Several studies of pair correlations in neural networks relate structure and dynamics assuming a fluctuating dynamics about a fixed point that is characterized by asynchronous (A) population activity and irregular (I) spike trains Brunel (2000); Pernice et al. (2011, 2012); Trousdale et al. (2012). They employ essentially linear perturbation theory Brunel and Hakim (1999); Lindner and Schimansky-Geier (2001) to compute correlation functions. Nevertheless, some of these works push the limits of existing methods. First of all, a qualitatively different AI state was observed in simulations of spiking neural networks with stronger couplings Ostojic (2014). Secondly, a partial extension of the theory to the strongly correlated regime was based on numerically determined spike response functions Pernice et al. (2012). Thirdly, pair correlation studies were generalized to higher-order correlations in recurrent networks by accounting for certain network connectivity motifs Jovanović et al. (2015); Jovanovic2016. These studies exploit and extend existing methods, but they also demonstrate the need for a new approach.

The main assumption of perturbation theory is that the common drive of the two neurons is weak. Yet, this criterion depends on the background state and strength of interactions in a given network. We showed previously that low background rates, for example, may lead to a breakdown of perturbation theory even for low correlation coefficients Deniz and Rotter (2016). This makes non-perturbative methods indispensable for modeling and analysis of correlations as low spike rates are typical in experiments Shadlen and Newsome (1998). All in all, a proper treatment of strong correlations must take the non-linear correlation transfer into account, which appears to play an important role in sensory processing Lyamzin et al. (2015). However, a unified and transparent framework to calculate correlations of all strengths for neuron models of the integrate-and-fire type does not exist.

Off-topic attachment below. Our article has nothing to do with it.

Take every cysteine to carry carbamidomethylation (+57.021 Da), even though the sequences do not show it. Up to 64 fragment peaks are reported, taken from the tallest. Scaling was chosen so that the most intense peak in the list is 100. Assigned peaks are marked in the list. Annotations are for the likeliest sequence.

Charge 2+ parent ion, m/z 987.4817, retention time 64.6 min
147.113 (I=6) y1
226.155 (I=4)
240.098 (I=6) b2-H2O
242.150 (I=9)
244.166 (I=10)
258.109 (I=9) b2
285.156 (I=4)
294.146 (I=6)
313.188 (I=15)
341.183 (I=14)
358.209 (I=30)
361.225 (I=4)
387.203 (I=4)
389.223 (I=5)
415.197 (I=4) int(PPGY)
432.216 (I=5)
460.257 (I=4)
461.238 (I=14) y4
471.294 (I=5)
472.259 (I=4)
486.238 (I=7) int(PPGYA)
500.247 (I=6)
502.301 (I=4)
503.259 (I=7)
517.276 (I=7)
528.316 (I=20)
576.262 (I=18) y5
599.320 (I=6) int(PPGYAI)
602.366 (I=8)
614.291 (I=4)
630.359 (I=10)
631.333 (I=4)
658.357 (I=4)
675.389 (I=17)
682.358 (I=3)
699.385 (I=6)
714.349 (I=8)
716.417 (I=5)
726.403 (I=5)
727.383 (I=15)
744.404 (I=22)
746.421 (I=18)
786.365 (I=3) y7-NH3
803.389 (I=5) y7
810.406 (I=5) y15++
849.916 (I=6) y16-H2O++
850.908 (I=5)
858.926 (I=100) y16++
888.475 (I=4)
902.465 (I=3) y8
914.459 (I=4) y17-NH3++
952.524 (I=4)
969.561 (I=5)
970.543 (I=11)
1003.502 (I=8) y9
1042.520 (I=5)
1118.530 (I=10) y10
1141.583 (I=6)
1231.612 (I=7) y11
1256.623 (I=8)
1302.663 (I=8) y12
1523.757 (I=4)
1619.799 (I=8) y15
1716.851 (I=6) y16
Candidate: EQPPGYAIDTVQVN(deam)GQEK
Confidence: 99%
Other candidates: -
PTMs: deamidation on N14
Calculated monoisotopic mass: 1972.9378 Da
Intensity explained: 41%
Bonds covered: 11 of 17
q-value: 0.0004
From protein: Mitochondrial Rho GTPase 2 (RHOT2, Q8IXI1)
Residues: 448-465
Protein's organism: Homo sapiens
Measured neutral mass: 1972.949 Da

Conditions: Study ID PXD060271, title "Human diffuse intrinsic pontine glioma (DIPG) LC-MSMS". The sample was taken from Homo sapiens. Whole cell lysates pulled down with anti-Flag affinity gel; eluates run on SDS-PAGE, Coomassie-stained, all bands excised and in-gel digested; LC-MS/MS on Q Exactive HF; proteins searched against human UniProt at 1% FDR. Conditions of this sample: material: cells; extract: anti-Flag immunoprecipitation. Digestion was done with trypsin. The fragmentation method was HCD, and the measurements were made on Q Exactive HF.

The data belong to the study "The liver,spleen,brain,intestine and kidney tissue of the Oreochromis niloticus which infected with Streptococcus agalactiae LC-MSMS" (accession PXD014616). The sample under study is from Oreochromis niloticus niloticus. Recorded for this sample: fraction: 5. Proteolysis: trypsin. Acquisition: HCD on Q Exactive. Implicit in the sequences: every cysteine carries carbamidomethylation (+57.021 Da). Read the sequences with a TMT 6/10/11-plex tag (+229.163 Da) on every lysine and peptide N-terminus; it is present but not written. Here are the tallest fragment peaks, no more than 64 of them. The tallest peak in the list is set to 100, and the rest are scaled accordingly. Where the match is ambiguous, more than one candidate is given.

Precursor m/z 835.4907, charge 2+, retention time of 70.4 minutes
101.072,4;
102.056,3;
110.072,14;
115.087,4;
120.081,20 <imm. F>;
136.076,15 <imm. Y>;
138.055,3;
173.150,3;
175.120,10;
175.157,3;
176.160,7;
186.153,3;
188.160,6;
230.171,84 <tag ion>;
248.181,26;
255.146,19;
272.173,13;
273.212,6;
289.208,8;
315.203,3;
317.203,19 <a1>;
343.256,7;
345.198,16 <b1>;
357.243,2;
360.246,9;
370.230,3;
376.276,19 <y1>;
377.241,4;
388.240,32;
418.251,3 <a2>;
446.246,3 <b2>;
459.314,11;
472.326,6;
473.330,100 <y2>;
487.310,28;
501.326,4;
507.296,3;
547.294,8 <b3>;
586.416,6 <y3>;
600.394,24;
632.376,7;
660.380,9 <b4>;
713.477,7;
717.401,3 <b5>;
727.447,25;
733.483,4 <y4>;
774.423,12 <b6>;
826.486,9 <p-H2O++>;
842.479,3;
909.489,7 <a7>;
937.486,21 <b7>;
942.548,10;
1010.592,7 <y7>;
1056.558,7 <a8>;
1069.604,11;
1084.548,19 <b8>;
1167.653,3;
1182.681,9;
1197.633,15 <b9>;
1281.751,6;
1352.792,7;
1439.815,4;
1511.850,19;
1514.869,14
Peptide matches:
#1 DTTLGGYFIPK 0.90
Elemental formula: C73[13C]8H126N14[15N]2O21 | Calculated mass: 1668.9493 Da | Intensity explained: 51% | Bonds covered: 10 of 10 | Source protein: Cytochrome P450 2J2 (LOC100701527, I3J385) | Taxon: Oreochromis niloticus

The pitfall of previously suggested non-perturbative methods are their immense computational costs due to the high dimensionality of the discretized problem Rosenbaum et al. (2012). This makes computations practically impossible for a large range of parameters. For instance, the numerical effort of computing the pair correlation problem scales as , where is the number of grid points used to approximate single neuron membrane potentials. Although, limiting the grid size is possible Helias et al. (2010), a too coarse voltage grid fails to properly reflect the statistics of leaky-integrate-and-fire neurons with Poisson input. The precision issue gets even more severe for correlations of higher order, which are needed to parametrize the joint statistics of multiple neurons. With our methods, in contrast, we observed that joint membrane potential distributions of even strongly correlated neurons can be reduced to a small set of principal vectors via singular value decomposition (SVD). This suggests that strong correlations can be computed with high precision resorting to subspaces of relatively low dimension. In this work, specifically, we devise a SVD based method that allows to compute spike correlation functions of two leaky integrate-and-fire neurons with high accuracy.